What is incremental production? To explain this notion, let’s go back to the basics of computing. There are two main methods to update data: One is to delete and replace previous data (delete-replace), while the other is to update only from the new data (update).
Incremental production consists of identifying the differences between state N of the decision base and state N+1 of the production base. These can be deleted, modified, or added data. When they are identified, the entire code doesn’t need to be rewritten; instead, the database is updated.
We represent DevOps as a life cycle where we go from one phase to another, and when the last phase ends, a new cycle starts. The DevOps lifecycle comprises various iterative and automated development processes called flows.
The number of flows and their names may differ slightly depending on the wording used by the DevOps expert you are talking to, but all easily identify a common core consisting of this flow:
- Continuous planning: This corresponds to the production plan. The entire project is divided into multiple tasks. DevOps teams design the features for the applications and systems they create. They follow their progression at different levels of granularity, either lower or higher. It is necessary to create backlogs grouping all the features.
- Continuous development: Software versions are released frequently. All aspects of coding—writing, testing, reviewing, and integrating code—and generating that code, are part of continuous development.
- Continuous integration and continuous deployment: Each detected problem is resolved before other problems or a security breach occurs. Changes are deployed systematically and controlled to reduce the risk of system configuration changes.
- Continuous testing: Automated tests are run at different phases of the DevOps cycle to verify that the code is intact.
- Continuous feedback: Collecting and processing customer feedback is essential to improve it, even after deploying the product.
- Continuous operations: Software launch and future updates are automated.
Benefits of using the DevOps approach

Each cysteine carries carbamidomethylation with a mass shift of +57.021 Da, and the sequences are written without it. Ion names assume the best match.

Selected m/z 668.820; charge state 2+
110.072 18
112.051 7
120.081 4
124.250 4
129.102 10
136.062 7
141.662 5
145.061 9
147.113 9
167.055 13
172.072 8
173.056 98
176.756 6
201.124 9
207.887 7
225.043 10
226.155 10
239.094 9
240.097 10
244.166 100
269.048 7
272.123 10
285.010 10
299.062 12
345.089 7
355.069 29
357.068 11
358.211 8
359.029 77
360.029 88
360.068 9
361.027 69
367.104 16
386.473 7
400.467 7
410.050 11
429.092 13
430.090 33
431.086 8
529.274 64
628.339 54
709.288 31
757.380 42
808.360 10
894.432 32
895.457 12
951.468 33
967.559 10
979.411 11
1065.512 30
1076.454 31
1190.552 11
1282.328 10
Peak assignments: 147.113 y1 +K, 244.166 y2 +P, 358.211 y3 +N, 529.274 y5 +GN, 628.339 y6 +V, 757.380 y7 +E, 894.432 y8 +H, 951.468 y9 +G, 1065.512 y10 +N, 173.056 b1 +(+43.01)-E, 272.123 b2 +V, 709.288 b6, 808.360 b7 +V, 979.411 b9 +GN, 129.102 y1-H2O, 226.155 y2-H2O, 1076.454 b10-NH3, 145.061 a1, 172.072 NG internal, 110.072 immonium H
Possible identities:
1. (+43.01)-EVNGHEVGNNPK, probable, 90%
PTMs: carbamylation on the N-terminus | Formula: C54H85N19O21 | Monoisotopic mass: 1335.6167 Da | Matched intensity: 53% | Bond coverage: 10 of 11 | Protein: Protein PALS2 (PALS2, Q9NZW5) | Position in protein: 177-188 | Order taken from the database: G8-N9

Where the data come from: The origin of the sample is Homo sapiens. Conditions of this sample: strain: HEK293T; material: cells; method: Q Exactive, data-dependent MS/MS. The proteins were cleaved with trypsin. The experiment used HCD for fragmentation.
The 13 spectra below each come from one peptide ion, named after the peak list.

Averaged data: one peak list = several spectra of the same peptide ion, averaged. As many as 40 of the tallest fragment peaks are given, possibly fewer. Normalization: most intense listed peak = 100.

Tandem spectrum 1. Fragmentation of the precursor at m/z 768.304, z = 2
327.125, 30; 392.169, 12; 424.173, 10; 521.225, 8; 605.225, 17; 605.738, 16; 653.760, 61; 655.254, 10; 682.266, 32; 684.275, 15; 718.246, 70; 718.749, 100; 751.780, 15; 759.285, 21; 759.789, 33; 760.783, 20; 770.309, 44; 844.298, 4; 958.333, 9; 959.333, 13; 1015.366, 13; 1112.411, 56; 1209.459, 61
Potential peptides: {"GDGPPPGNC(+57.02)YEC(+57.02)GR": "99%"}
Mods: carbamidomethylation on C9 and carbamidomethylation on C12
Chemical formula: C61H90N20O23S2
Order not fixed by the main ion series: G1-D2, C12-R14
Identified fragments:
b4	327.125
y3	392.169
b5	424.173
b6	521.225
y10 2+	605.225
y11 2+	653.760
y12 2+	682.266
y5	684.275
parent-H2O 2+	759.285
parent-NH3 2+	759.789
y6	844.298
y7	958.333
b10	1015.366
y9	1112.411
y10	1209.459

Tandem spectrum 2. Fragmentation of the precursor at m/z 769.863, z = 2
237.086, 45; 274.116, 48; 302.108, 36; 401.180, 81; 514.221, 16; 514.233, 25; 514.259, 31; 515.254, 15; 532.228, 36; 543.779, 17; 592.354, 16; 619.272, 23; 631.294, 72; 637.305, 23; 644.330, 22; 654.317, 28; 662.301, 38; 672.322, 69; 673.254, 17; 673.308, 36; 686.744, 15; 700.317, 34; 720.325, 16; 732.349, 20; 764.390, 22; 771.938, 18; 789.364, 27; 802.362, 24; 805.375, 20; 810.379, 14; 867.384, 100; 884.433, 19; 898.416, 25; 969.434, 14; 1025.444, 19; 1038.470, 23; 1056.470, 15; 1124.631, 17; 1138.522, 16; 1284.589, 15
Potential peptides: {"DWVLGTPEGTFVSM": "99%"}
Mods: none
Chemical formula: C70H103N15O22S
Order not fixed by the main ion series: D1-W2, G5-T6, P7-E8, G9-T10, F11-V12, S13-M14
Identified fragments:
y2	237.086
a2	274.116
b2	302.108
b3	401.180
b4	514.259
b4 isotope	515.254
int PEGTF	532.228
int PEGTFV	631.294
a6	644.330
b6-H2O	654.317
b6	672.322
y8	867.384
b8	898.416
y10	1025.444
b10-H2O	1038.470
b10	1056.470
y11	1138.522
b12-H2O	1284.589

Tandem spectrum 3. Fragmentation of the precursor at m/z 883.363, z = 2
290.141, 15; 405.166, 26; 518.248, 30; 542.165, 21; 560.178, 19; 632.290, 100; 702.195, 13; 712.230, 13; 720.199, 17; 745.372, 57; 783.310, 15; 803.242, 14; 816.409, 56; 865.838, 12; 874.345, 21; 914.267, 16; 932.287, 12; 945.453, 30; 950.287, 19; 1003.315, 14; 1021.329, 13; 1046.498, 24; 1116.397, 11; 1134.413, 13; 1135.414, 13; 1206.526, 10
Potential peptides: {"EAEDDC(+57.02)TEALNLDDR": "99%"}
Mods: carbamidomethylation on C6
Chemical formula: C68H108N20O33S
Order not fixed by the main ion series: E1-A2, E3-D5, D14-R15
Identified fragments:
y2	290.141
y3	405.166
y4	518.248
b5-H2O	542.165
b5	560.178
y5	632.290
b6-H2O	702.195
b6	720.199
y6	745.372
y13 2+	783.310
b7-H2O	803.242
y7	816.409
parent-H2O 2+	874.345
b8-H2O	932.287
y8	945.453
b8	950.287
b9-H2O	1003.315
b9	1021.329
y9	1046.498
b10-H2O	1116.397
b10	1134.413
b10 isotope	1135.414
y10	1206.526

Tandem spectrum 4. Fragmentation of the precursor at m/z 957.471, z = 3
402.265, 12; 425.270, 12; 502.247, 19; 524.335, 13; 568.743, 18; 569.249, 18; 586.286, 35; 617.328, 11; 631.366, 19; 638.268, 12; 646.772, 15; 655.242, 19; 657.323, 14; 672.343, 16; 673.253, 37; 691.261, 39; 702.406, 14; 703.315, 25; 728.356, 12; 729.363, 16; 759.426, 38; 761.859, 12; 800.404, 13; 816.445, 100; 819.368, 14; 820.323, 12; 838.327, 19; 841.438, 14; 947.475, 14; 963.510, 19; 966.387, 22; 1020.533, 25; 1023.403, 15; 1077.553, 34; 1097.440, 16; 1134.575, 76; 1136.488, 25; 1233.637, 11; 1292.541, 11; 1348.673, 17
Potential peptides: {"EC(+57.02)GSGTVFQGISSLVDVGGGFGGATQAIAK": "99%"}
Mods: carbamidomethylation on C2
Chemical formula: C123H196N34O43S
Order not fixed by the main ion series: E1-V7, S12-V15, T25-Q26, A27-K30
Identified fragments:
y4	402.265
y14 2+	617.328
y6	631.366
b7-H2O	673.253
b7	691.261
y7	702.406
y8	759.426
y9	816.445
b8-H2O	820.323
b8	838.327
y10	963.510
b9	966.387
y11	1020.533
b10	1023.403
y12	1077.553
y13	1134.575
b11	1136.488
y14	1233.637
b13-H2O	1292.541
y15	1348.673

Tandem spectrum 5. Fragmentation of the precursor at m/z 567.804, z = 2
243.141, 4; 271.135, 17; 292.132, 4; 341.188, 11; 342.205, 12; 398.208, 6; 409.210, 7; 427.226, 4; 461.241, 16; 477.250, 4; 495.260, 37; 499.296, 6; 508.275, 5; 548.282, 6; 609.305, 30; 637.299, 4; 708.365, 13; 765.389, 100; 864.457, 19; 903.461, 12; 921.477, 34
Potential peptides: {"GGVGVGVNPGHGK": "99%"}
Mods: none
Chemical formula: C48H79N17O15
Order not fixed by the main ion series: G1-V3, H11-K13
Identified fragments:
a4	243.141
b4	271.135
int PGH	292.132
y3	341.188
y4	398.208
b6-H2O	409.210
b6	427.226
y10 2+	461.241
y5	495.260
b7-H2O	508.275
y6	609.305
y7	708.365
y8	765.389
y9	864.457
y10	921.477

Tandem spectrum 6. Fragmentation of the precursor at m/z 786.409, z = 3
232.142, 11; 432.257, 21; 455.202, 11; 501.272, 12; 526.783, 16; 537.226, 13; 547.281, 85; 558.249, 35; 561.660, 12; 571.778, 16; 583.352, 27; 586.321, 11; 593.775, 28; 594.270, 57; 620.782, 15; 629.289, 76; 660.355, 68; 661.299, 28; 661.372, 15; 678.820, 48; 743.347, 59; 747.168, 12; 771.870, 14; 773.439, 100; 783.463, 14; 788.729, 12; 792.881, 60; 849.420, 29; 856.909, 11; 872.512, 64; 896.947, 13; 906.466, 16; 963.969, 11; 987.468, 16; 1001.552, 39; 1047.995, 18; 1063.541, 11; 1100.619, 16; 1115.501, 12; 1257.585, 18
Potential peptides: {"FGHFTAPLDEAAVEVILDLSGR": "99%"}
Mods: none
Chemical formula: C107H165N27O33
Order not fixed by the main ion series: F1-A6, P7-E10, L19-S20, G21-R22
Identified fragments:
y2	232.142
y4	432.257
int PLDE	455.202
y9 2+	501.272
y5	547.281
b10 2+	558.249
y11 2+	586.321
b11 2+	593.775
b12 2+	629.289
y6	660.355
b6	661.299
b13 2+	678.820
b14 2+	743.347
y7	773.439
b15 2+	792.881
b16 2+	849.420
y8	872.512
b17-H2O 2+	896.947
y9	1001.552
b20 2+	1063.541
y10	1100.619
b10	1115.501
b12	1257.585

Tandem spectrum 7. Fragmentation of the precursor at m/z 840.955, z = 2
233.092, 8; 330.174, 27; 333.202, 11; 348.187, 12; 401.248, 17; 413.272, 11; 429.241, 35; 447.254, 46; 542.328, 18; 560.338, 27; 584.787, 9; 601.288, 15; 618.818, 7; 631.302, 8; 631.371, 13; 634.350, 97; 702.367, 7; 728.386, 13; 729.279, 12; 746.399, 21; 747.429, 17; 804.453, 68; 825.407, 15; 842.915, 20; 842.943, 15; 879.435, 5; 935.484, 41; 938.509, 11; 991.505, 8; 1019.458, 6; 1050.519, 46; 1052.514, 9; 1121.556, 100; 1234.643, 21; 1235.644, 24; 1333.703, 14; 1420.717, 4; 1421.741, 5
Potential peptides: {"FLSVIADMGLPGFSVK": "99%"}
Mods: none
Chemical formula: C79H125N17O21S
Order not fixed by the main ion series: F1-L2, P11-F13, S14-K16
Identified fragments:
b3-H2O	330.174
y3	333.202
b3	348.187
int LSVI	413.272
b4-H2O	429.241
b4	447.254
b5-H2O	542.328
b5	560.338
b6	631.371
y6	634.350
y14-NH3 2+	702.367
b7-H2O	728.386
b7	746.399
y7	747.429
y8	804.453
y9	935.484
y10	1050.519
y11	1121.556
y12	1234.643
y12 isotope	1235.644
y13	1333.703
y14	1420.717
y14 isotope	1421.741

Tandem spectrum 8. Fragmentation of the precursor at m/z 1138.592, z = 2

The DevOps approach offers many advantages, but we will list the main ones here:
Speed of production, speed of problem resolution: Continuous testing and automating as many tasks as possible reduce monitoring time. In short, with DevOps, everything goes faster. The shorter the development time of an application, the faster the company can take advantage of its product’s business value. That’s why the second advantage is:
Indeed, TTM (Time to market) has become an essential marketing objective for many companies. In this case, TTM corresponds to the duration of product development, in other words, the time between the idea and the market launch. The shorter the time frame, the more agile a company is considered to be and the more it is ahead of the competition. This is how we arrive at the third advantage:
This is its ability to adapt quickly to changes and trends by being flexible. This skill is essential for a DSCC (Digital Services and Consulting Company), which must constantly remain at the cutting edge.
As we have seen above, one of the main characteristics of DevOps is the continuous improvement of the customer experience by involving them as much as possible through the “continuous feedback” flow. Thus, the delivery is ensured more quickly thanks to regular feedback, and the applications correspond best to the customer’s expectations. DevOps can best meet these customers’ expectations through iterative work and increased and regular customer feedback.
Increasing team skills
Since the DevOps lifecycle is based on the principle of iteration and sprints, the quality of the code is constantly improved, and every malfunction is corrected as quickly as possible. For example, according to the 2019 State of DevOps report, top-performing organisations achieve 208 times more frequent code deployments and 2,604 times faster service recovery from incidents.
Now it’s time to ask who uses DevOps.
Who could benefit from adopting the DevOps approach?
Who uses DevOps? Or should we say, who doesn’t use it?
Currently, it is accepted that all companies are becoming “technology companies”. Indeed, with the turn of the millennium, all economic players, regardless of their sector, must consider the need for digital transformation. A well-known example is Nike, which has taken the digital turn excellently.